by Rashied K. Sharrieff-Al-Bey, PM – Cornerstone Lodge #37
M .·. W .·. Prince Hall Grand Lodge, F.·. & A.·. M.·., New York
Over the years, several times the question has arisen about handling the Qur’an for use in a Lodge, and which verses to use for the conferral of degrees upon Muslim candidates and Brethren. In fact, the very first time that this writer ever browsed on-line, he happened upon the Freemasonry.org Welcome Wall, and found posted there the entry of an Australian Brother who had been the last one to post to the Wall before I opened the web site.
The Brother asked about how to handle the Qur’an in Lodge, and this seemed Providential. Being a complete internet novice, and not knowing whether I could even find the web site again the following night, and despite being quite exhausted at the time (it was about 1:30 a.m.), I decided to immediately respond. The Brother later published that response in Harashim, the journal of the Australian & New Zealand Masonic Research Council.1 He was the first Brother with whom I’d had any internet correspondence, and we have remained friends and correspondents to this day.
As to the verses, a brief word. The Qur’an is segregated into 114 sections which are called Surahs, meaning Degrees, and these are the rough equivalent of chapters. The Surahs are separated into ayahs, or signs, which correspond to verses. Thus, one can say quite literally that the Qur’an was revealed in degrees and signs, and this is true not only of the Qur’an, but of the Great Book of Nature whence the observant Mason derives
many of his lessons. Indeed, the Qur’an makes ample and frequent reference to the operations of Nature as proofs of Divine Order, and from which man ought to be learning something of the nature of the Deity.
While the Western reader is accustomed to a progressive reading of a book, the Qur’an reads somewhat differently. The earliest of its verses were revealed in Mecca, and seem primarily to direct their discussion to the cases of the Jewish and Christian communities, of which the Islamic community sees itself as a continuation, and thus the Qur’an refers to these two communities as the People of the Book. The later Surahs are those revealed in Madina, and these initially concern themselves to a greater extent with the early Islamic community as it developed its social system, and then later, with apocalyptic import. These are the very short Surahs occurring at the last portion of the VSL.
In Islam, a Muslim is required to make a journey to Mecca in his lifetime, if his means permit it, to complete the pilgrimage known as Hajj. When the traveler reaches Arabia, he must put off his clothes and wear the ihram, a two-piece garment consisting of linen or cotton. Its white color bears the same emblematic significance to the Muslim as the apron does to the Mason. While wearing the ihram, with its cloth wrapped around the waist and another around the torso leaving one shoulder bare, one cannot tell the tradesman from the captain of industry, nor beggar from king. This resonates with every Mason worth the appellation.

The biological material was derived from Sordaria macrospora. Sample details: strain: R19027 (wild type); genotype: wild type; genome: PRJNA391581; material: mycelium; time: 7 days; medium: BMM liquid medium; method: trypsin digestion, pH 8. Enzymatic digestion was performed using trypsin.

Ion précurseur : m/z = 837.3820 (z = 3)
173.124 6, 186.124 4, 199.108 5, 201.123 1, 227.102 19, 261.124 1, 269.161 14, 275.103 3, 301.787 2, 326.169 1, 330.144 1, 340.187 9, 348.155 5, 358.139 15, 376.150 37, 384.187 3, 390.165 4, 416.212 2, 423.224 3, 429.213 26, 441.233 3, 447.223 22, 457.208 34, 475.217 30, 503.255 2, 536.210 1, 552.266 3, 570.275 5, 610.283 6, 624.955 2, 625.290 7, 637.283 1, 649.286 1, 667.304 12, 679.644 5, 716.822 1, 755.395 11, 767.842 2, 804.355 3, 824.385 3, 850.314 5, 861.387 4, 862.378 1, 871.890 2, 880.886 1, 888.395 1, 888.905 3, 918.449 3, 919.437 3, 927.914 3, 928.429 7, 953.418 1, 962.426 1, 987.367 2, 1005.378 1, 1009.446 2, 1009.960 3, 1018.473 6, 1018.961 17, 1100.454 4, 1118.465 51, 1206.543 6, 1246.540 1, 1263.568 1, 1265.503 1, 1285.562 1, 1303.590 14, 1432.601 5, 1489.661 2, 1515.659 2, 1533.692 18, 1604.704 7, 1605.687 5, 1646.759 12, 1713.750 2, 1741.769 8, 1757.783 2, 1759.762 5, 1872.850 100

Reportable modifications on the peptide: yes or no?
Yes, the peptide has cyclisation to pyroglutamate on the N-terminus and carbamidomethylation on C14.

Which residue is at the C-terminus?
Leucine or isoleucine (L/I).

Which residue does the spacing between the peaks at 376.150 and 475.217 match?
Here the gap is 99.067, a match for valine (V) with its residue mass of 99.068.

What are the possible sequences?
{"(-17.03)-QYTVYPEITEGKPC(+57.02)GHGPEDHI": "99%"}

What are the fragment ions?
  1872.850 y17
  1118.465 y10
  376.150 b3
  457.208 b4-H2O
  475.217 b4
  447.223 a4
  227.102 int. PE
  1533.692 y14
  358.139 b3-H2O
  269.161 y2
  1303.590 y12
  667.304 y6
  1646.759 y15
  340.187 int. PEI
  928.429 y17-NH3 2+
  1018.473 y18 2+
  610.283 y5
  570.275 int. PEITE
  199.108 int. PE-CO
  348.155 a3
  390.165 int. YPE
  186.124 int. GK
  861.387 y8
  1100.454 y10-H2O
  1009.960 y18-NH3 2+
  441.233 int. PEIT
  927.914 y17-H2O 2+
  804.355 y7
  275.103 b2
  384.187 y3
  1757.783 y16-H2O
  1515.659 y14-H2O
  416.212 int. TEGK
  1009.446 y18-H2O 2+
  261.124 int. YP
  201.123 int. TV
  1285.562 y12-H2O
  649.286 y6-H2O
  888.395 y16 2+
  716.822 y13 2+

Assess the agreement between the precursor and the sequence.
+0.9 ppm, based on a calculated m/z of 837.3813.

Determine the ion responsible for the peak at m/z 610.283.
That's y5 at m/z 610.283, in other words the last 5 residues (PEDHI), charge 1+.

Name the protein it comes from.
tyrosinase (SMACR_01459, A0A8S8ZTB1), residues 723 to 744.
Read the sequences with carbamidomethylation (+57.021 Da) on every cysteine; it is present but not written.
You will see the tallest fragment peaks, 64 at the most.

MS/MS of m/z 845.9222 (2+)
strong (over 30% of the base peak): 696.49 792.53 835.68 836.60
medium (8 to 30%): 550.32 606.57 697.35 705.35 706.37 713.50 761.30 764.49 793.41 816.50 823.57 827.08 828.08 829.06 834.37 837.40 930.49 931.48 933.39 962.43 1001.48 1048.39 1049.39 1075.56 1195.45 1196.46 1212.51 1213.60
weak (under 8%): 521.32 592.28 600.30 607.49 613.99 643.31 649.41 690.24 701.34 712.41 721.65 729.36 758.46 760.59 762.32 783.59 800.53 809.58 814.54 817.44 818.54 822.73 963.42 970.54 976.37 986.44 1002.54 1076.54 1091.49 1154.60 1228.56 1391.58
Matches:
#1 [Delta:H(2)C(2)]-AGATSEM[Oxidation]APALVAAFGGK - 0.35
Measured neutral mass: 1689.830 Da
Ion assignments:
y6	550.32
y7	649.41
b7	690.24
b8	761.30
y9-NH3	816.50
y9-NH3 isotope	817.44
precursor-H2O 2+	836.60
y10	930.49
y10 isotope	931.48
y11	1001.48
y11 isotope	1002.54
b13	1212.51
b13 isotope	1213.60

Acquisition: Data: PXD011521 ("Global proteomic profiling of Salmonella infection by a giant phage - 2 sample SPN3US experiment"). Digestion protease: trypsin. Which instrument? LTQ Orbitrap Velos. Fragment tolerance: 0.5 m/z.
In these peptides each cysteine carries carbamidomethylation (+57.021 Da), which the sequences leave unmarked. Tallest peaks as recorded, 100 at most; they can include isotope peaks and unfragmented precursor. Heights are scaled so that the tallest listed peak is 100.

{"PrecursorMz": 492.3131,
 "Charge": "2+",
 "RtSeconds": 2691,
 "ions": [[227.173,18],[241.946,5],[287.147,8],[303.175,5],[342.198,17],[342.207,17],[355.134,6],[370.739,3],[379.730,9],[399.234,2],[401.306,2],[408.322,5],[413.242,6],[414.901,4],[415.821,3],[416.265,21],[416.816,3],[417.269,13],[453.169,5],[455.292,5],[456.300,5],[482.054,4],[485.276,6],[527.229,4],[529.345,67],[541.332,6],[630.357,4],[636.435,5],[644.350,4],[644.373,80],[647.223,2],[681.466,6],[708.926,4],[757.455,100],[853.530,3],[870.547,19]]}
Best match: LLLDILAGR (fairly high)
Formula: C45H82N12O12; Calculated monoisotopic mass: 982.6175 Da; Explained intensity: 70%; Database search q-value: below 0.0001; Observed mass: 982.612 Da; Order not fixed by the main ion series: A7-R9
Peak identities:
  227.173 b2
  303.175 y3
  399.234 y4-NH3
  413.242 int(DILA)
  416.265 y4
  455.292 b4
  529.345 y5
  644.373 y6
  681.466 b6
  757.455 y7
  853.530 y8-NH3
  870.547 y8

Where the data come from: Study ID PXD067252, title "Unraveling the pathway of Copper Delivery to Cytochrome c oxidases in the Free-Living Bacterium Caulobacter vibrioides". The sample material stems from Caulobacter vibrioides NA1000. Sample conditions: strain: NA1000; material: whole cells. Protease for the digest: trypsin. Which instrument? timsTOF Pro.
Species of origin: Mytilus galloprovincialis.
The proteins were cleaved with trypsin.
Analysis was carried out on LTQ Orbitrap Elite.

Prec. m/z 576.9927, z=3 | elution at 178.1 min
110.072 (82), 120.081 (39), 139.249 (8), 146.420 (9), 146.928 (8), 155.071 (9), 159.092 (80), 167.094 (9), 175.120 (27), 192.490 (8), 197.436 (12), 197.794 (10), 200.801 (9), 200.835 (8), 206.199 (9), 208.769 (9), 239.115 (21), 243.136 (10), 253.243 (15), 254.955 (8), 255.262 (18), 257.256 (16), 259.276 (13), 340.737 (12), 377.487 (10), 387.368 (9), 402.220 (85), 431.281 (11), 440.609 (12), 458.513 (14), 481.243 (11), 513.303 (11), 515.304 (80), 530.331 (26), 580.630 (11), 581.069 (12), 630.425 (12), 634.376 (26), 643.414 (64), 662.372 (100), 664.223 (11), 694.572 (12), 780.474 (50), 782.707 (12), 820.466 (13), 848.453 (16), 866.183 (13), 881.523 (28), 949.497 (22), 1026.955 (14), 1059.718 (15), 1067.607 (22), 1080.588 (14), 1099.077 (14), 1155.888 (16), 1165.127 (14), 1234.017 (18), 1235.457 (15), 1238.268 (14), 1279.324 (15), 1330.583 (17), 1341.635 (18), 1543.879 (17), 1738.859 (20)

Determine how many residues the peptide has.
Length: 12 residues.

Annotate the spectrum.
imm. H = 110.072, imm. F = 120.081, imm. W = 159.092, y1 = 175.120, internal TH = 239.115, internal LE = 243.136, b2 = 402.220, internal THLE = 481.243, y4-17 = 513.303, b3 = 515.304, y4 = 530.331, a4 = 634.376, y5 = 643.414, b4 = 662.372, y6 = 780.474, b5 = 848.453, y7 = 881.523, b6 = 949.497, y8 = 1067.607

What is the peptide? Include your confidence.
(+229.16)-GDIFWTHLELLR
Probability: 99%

As the first step in Masonry is taken, there is the matter of the peculiar apparel that the candidate must first face. The clothing of wealth and station, or the lack thereof, is removed and replaced. The gold and bejeweled adornments are put off, and for many, this separation from accustomed jewelry and clothing feels like a stripping of identity. Save the peculiar dress adopted for the occasion and the Masonic implement which binds him to his place in the long line of entrants upon the threshold between candidacy and Brotherhood, the candidate wears nothing that will distinguish him to the casual observer. It was this thought that gave rise to the verse chosen for the initiatic moment:
“And hold fast by the Rope (Covenant) which G-d stretches forth for you, all together, and be not disunited. And remember G-d’s favor to you when you were enemies, then He united your hearts so by His favor you became Brethren. And you were on the brink of a pit of fire, then He saved you from it. Thus G-d makes clear to you His messages that you may be guided.”
Suratu-l-Imran (The Family of Imran) 3: 103
While this is not the only ayah that could have profitably been used at this starting point in the candidate’s Fraternal career, it seemed too appropriate to pass by.
Maulana Muhammad ‘Ali, a translator and commentator of Qur’an says that the Arabic word for covenant is hahl, which means a rope, or a cord. It signifies, therefore, a bond, a cause of union, a bond of love or friendship, a covenant or compact whereby one becomes responsible for the safety of a person or a thing. Consider deeply the import of this as the new Brother learns the meaning of his own cable tow.2
The newly-made Brother learns the lessons that concern themselves with the outer world, dimensions and nature of Lodge, and the connection to the Natural environment and his place in it. This ultimately turns the Brother’s attention toward himself and the inner world as he is passed a Fellow Craft, and like the winding of the Letter G along an inward-turning spiral, the self-reflection then begins. As the psychic nature of the Craft unfolds for the Brother’s study and the Great Throne is contemplated, the next ayah seems to naturally occur: